Review: Skinflint, Chief of the Ghosts
The unforgivable flaw of Chief of the Ghosts, the latest release from Batswana metal trio Skinflint, is that try as I might I could not figure out how to get the cover art to show up on iTunes. I wasted a whole afternoon f***ing about with tag editors trying to get it to work, and I’ll waste the whole evening being furious about it now. I remember some meeting last year where editors were talking about starting some sort of rating system and it’s a mercy they never did, I’d have had no choice but to dock the score firmly for that and even if Skinflint are my enemy now it’d be a shame to see the reputation of a good album like this in the gutter.
On their website and in interviews, the band talk about their music having an African influence. Musically it’s there (though I only heard it at its most obvious, in the syncopated handclaps of Borankana music in the album’s opener and the intros to a couple of songs,) but the backbone of Chief of the Ghosts is formed by what I guess I’d call traditional metal – if I had to define it, the kind played by Black Sabbath and their immediate successors. All the signifiers you’d expect are there – harsh, growling vocals from Guiseppe Sbrana, guitar rolling over low, churning bass from Kebonye Nkoloso, and fast, purposeful drumming from Alessandra Sbrana – and they’re thrown down with a passion and pace that makes them as satisfying as any point in the last fifty years. They know how to get range out of the stuff they’re using, within songs and between them: the album sweeps from tense scene-setting and slow-burning melody to galloping, shout-along choruses and flaring solos, and along with an economic runtime it makes for a taut, exciting listen front-to-back.
Their background is much clearer in their lyrics, which spin African folklore into four-minute blasts of gore and flame. I couldn’t tell you how fast or loose they’re playing with these stories to make them work as songs, but even if I was in a position to play at arbiter of what’s properly African I’d be willing to split the difference because they make them sound cool as hell. It makes me wish I knew more about this stuff – like the leopard men from Anyoto Aniota seem to be based on an actual historical thing, a load of secret societies over around West Africa who disguised their murders as leopard attacks, and I’d love to know what their deal was (There’s stuff on the internet – this piece has a decent look at one society’s functions over time – but on the whole it all feels pretty vague and contradictory. This book looks like it could be useful if anybody who’s on the same continent as the Sydney Jones wants to check it out. Maybe it’s sad but I miss that library.)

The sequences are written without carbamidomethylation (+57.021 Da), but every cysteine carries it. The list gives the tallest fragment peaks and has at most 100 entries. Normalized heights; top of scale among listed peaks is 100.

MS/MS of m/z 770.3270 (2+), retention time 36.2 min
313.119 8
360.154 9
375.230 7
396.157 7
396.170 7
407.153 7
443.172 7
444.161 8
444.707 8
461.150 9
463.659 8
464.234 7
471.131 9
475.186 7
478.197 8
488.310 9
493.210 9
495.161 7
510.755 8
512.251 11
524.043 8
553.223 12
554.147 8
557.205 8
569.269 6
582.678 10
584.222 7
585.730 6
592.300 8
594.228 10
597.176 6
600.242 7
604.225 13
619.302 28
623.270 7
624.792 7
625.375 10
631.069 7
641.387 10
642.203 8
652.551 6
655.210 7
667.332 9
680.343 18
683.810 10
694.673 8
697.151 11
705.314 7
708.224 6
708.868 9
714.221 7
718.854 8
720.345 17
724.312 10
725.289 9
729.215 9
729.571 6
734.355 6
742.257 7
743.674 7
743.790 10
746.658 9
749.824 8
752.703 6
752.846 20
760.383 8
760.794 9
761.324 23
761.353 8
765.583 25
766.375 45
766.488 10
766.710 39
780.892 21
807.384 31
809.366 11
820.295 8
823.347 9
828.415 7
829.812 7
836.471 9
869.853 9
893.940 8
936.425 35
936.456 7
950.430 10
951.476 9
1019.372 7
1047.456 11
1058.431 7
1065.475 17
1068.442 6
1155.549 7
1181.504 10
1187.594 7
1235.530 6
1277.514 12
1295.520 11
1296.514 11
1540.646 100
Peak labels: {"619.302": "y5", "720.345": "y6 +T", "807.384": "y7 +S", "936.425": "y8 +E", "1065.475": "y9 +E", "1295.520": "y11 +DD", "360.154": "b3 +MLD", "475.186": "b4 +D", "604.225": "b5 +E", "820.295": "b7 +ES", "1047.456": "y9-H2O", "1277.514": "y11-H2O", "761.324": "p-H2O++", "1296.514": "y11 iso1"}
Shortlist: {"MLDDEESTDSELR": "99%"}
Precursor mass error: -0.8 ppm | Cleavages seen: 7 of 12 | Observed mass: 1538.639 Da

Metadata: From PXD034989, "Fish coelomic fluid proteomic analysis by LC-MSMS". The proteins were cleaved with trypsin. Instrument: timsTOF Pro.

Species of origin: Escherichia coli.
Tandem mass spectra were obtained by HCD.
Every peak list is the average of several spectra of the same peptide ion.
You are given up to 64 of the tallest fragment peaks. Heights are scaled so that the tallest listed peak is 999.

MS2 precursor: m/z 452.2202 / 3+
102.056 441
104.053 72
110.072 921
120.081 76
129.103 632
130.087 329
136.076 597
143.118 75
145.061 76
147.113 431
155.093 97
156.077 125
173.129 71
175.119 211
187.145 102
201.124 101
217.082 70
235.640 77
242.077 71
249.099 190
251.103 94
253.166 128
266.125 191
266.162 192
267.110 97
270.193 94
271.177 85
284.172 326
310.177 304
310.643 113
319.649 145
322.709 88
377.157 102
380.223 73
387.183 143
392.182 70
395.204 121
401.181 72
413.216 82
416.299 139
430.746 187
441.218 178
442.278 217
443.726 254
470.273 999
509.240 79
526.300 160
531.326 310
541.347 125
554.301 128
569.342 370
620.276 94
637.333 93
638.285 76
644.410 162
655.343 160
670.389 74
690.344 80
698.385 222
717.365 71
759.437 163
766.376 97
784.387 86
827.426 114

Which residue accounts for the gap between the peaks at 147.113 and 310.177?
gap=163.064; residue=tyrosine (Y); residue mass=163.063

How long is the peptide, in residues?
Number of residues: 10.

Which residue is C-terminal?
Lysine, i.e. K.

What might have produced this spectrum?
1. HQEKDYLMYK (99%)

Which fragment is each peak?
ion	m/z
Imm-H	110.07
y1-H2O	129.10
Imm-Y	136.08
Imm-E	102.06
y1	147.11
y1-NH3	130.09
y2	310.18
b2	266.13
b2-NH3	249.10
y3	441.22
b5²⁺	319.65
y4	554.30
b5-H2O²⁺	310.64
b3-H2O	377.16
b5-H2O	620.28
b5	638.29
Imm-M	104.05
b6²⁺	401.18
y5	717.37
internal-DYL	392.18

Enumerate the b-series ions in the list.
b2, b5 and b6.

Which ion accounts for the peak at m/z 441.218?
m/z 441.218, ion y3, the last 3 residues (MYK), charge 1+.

So they’re drawing from a different occult tradition to their influences, but Skinflint share something key with more canonical metal bands – the ability to tell a story. Sbrana writes in vivid, painterly detail – he’ll take time in the middle of a song to mention the exact species of bird that’s being killed, or devote an entire verse to describing cattle becoming possessed by spirits. That kind of documentary precision doesn’t sound like it has much of a place in a genre that’s all about power and fury, but Sbrana has a way with meter that makes these touches dovetail right into a track’s momentum, and rather than slowing the songs down it breathes life into them in a way that’s rare in any genre – look at his gruesome description of a reanimated corpse’s first steps in Ndondoncha, or the climax of Iqungo, a violent, forensic account of an exorcism bellowed in how-to levels of detail over a jackhammer of a bassline. It makes the songs feel tangible in a way that kicks Chief of the Ghosts from a solid metal album into something that really leaves a mark on you.
Botswana has a strong metal scene with roots stretching back into the 1970s (which is well worth looking further into, here’s another thrashier band I’m liking), and over a decade’s existence Skinflint have become something of an international figurehead for it, the ones who invariably get mentioned in profiles. I guess these things are always to some degree down to circumstance – they were, for instance, one of the few bands from the scene whose stuff I could easily find for sale – but on Chief Of The Ghosts, they show a narrative flair and command of the genre which more than justifies their success.
Chief of the Ghosts is available for purchase from the band’s website. The band are touring Europe this month, but as far as I can tell only in the Low Countries.